Previous reports demonstrate that the microbiome impacts allergic airway responses, including airway hyperresponsiveness, a characteristic feature of asthma. Here we examined the role of the microbiom...
Asthma is a chronic airway inflammation with a potential systemic impact. Atherosclerosis is a chronic inflammatory artery disease. The aim of our study was to prove if there is a correlation between ...
A shift in the balance between production and destruction of STRATOSPHERIC OZONE that results in a decline of the amount of OZONE in the lower stratosphere.
Ozone in the Earth's stratosphere. It is produced continuously by the action of solar ULTRAVIOLET RAYS on oxygen in the stratosphere. The stratospheric ozone (especially at the ozone layer) blocks much of the solar UV radiation of wavelengths of 320 nanometers or less from being transmitted to lower ATMOSPHERE of the Earth.
Asthma attacks caused, triggered, or exacerbated by OCCUPATIONAL EXPOSURE.
A species of gram-negative bacteria producing mild to severe ANAPLASMOSIS in SHEEP and GOATS, and mild or inapparent infections in DEER and CATTLE.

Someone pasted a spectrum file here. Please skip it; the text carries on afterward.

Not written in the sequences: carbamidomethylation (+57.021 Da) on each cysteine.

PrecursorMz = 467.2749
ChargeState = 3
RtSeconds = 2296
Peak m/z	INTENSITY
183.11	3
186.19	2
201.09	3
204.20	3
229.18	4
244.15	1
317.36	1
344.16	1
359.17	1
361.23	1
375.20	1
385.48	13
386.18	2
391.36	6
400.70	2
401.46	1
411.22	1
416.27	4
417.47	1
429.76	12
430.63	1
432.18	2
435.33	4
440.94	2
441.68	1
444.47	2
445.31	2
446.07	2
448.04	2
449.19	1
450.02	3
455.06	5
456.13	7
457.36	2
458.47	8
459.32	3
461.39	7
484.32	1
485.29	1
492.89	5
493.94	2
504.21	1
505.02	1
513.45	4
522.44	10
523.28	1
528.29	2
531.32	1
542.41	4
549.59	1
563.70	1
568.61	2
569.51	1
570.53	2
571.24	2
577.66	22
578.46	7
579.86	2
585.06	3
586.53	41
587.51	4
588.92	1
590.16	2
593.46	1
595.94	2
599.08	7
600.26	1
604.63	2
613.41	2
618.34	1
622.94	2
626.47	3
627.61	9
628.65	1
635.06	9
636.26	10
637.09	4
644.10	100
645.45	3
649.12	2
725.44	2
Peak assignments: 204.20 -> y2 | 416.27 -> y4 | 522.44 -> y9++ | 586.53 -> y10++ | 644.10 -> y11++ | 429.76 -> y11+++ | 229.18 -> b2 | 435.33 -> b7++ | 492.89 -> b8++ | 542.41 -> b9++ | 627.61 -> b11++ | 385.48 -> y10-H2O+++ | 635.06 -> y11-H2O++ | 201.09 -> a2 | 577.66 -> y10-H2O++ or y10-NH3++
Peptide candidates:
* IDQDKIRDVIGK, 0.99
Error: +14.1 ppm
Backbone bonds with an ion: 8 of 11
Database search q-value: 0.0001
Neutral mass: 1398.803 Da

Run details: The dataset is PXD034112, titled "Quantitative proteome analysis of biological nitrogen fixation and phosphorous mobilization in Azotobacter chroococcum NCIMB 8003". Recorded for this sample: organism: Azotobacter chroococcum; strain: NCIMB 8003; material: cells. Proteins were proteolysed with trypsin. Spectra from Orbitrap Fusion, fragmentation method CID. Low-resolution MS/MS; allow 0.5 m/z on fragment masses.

Asthma attacks following a period of exercise. Usually the induced attack is short-lived and regresses spontaneously. The magnitude of postexertional airway obstruction is strongly influenced by the environment in which exercise is performed (i.e. inhalation of cold air during physical exertion markedly augments the severity of the airway obstruction; conversely, warm humid air blunts or abolishes it).
Pulmonary relating to or associated with the lungs eg Asthma, chronic bronchitis, emphysema, COPD, Cystic Fibrosis, Influenza, Lung Cancer, Pneumonia, Pulmonary Arterial Hypertension, Sleep Disorders etc Follow and track Lung Cancer News ...
Bioinformatics is the application of computer software and hardware to the management of biological data to create useful information. Computers are used to gather, store, analyze and integrate biological and genetic information which can then be applied...
The term allergy is used to describe a response, within the body, to a substance, which is not necessarily harmful in itself, but results in an immune response and a reaction that causes symptoms and disease in a predisposed person, which in turn can cau...